"The greatest benefit our cadets get is that they get a team-based design experience with an open-ended problem," Hanus, an academy professor in Civil Engineering, said. "There is no one answer, they have to tackle it from all the things they've learned up until now, so it's a culminating event that challenges them."
Hanus noted that these cadets are tackling real-world problems as they work for customers or companies throughout the course of their projects.
"It's unlike any other course they might take, it's not a course, it's an experience," Hanus continued. "It's probably the most realistic environment we can create at the institution."
Cadet Caleb McNeill's group was sponsored by the U.S. Army Natick Soldier RD&E Center (NSRDEC) and they also had advisors from the Army Research Labs.
"Our project redistributes the weight of body armor from the shoulders to the hips and the Army has a problem with lower back issues from increasingly heavy loads on Soldiers' shoulders," McNeill explained. "So what our project aims to do is re-distribute that weight from the shoulders to the hips and bypass the lower back and hopefully reduce energy consumption."
McNeill and his team will have their final meeting with NSRDEC in May and will also be competing in a presentation at MIT.
Cadet Tom Grady and his team had some hands-on experience building a concrete canoe for their term-end project. After finishing their project, the group competed in a regional competition where they raced their boats.
"Last year when we were juniors, there was a group of us that got together and we decided that we wanted to work on a project together and we knew this would be a project that was kind of fun to do," Grady said. "It was something new that we really enjoyed."
Unlike some groups, Grady's team had no sponsors and had to learn how to meet deadlines while operating independently.
"All the materials and everything that we have here, we ordered through our system and kind of just made them on our own," Grady said. "I learned a lot about scheduling and to front-load as much as possible.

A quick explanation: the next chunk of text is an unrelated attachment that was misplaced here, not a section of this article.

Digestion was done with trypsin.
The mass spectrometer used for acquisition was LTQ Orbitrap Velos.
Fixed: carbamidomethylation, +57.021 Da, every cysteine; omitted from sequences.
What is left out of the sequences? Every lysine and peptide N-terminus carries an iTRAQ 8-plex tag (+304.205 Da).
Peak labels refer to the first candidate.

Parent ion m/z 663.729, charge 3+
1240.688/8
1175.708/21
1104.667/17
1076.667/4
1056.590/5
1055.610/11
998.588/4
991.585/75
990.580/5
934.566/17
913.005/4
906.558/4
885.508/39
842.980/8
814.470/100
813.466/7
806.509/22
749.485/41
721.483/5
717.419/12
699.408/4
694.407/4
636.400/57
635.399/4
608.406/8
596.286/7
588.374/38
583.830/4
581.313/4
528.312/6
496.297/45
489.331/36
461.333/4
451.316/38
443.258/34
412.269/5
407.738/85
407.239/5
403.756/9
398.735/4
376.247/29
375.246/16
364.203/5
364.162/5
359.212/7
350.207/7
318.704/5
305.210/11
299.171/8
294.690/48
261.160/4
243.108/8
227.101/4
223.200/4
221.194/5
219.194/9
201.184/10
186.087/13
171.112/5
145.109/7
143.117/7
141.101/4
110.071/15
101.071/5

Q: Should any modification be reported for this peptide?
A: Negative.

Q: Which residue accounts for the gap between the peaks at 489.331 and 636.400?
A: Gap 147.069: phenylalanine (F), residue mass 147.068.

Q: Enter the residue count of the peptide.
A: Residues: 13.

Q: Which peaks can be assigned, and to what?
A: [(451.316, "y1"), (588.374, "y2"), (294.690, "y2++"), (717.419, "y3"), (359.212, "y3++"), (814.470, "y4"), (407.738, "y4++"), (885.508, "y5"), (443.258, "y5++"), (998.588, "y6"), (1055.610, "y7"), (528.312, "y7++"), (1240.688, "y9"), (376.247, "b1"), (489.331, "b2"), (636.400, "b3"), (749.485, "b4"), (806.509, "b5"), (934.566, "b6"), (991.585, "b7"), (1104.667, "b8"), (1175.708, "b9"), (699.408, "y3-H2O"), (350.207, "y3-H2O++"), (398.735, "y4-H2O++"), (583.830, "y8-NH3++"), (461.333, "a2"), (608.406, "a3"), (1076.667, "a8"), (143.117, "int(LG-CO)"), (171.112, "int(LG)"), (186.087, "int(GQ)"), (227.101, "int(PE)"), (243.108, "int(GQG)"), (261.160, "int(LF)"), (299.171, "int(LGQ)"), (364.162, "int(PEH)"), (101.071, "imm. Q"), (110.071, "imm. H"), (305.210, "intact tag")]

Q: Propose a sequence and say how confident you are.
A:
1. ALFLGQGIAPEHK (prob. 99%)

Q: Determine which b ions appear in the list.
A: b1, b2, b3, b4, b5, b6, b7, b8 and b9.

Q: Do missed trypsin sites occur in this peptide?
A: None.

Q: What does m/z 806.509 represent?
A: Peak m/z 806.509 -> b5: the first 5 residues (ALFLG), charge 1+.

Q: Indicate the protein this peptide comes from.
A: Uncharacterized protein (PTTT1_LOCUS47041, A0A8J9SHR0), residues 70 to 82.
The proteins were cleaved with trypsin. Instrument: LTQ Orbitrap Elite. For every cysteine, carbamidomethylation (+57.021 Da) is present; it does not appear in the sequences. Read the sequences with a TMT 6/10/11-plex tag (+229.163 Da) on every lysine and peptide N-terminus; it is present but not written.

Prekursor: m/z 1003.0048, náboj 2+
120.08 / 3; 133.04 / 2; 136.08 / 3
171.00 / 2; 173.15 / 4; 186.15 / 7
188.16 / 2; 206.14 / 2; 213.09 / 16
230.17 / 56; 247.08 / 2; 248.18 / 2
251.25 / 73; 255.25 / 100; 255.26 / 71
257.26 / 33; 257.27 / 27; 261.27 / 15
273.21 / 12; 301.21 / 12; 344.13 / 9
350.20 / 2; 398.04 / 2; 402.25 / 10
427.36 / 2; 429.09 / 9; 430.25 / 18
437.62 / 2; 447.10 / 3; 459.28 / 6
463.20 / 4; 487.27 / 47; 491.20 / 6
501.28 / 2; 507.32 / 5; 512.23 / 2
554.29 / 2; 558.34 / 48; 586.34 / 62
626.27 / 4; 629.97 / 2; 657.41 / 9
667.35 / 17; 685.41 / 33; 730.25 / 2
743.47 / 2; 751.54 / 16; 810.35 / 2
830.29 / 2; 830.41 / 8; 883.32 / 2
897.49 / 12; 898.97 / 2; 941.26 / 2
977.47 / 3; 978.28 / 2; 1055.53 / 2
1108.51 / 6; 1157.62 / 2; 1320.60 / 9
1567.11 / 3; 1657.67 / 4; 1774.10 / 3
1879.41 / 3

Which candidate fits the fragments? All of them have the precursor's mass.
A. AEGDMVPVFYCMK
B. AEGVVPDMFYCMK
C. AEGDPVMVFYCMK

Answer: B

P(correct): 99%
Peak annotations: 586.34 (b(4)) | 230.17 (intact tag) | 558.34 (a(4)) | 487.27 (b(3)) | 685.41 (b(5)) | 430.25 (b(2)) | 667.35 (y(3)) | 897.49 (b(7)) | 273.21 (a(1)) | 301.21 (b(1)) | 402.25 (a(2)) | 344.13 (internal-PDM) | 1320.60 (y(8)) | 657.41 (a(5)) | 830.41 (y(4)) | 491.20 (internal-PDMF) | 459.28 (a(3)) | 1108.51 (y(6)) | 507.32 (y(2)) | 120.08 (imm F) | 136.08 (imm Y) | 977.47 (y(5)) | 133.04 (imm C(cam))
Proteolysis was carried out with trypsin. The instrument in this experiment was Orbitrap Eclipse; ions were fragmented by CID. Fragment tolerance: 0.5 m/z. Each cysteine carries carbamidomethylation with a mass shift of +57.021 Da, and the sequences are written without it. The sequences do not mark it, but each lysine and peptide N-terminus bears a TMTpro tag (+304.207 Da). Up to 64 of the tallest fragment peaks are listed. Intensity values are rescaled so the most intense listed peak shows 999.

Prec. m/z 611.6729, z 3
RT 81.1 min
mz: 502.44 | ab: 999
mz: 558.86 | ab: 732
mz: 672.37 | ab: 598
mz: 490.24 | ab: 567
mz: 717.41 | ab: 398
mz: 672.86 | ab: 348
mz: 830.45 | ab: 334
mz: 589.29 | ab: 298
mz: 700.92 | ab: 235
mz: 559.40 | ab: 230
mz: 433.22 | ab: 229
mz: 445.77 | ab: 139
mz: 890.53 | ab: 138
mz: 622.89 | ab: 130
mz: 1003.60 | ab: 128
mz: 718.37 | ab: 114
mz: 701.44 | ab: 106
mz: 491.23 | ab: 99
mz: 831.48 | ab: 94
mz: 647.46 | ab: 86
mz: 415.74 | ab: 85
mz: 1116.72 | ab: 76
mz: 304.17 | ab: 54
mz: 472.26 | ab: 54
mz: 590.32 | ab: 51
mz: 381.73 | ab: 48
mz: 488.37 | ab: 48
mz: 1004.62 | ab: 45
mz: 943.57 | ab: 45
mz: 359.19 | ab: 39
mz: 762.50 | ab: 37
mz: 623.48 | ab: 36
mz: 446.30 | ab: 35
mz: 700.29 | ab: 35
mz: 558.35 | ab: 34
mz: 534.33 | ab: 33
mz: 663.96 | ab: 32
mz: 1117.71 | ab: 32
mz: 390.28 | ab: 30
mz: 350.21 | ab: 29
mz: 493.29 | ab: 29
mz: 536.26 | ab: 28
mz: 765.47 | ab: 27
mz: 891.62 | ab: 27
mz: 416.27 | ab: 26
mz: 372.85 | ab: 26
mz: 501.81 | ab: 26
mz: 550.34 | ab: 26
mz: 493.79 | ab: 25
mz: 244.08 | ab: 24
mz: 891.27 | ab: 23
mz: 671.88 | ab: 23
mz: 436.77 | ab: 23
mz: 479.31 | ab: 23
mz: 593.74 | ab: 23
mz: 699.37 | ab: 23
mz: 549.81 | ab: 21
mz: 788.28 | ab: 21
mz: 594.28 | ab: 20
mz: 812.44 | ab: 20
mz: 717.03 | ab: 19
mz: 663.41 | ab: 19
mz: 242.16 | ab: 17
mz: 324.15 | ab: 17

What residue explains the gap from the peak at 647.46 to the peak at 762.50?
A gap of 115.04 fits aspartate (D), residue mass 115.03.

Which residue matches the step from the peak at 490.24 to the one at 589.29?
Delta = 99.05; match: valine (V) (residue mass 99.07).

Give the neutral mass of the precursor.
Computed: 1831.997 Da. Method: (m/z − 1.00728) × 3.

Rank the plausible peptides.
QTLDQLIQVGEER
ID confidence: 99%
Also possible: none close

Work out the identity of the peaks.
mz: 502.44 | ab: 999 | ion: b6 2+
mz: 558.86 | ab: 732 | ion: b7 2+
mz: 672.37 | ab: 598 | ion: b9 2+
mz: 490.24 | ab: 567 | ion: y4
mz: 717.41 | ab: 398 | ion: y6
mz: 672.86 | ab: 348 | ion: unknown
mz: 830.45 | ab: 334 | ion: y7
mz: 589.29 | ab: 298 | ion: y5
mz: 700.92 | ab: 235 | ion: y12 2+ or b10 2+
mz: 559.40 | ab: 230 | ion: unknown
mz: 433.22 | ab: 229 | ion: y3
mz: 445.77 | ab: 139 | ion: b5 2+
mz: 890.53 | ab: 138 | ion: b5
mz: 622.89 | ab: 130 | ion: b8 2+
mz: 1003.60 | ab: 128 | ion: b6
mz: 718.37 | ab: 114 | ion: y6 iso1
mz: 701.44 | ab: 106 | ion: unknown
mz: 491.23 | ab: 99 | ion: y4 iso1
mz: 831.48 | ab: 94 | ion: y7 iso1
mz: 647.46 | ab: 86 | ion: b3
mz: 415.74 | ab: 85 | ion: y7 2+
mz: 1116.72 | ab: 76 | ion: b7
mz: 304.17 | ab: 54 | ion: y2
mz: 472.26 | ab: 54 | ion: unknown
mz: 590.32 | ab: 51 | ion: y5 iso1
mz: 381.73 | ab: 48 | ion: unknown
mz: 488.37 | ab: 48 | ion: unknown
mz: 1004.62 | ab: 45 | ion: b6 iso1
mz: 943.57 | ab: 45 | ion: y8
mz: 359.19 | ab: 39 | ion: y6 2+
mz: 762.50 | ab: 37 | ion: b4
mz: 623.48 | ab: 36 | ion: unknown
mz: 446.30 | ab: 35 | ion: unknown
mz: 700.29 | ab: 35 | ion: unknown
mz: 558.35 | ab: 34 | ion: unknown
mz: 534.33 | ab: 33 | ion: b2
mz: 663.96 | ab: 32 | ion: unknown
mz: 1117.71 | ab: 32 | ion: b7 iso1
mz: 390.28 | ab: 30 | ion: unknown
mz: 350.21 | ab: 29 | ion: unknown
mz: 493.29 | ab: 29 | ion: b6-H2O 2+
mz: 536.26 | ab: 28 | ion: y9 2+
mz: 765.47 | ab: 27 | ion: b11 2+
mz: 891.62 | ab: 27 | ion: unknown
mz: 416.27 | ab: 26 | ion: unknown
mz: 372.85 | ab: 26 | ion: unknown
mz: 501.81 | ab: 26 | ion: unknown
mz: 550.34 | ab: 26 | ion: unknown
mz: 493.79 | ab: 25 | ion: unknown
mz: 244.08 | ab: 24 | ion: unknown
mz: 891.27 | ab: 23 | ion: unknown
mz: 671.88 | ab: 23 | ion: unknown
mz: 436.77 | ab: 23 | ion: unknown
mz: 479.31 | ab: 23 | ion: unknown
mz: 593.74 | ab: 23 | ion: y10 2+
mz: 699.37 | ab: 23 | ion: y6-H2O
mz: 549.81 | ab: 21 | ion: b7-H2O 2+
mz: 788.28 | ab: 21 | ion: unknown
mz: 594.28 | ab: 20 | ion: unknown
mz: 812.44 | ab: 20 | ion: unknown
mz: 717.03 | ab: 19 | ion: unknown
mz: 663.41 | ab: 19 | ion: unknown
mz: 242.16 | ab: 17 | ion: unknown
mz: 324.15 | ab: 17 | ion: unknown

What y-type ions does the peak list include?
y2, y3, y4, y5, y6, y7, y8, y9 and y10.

"This is the last step and especially now that we got our brief and presentation done, I'm ready to graduate!" he said.
In Jefferson Hall, the Systems Engineering Department held a conference for Project's Day. They invited students from other academic institutions to compete against cadets in 10 tracks.
"We have a large contingent of other universities coming to this and these groups are competing against our cadets in several different tracks," Dr. Kenneth McDonald of the Systems Engineering Department said. "Those presentations that are in that track compete against each other for best presentation or best-in-track award."
McDonald says the conference is unique from other departments because it allows the cadets to see what students from other schools have been working on as well.
He also said it's been rewarding watching the seniors grow throughout the year.
"You have all these different agencies and all these corporations in industry and they give you a project and the project itself ends up being a real-world problem," McDonald said. "So, all of a sudden, it becomes real, (the cadets) need to mature intellectually and mature in regard to their own confidence in themselves through this process."
McDonald also mentioned that he is impressed by the high caliber projects produced by cadets throughout the Academy.
"I know there are tremendously great projects throughout, I think every department has strengths and produces great work, that's what I love about the Academy," he said. "In the projects you see the results of years of hard work and you end up seeing a difference in the cadets as they prepare to graduate, they have produced something of great relevance and is the culmination of some hard, hard work."
Head of the Department of Systems Engineering, Col. Rob Kewely, explained that Projects Day allows cadets to solve real-life problems that they don't have access to in a classroom setting.
"It's a chance to culminate that yearlong experience," Kewely said. "A lot of these cadets are briefing the clients who sponsored these particular projects who are per chance going to take those projects back into their own organization and use them for the Army or DOD or we even do some for industry.
"They learn how to overcome adversity," Kewely continued. "As an instructor, this day is really rewarding."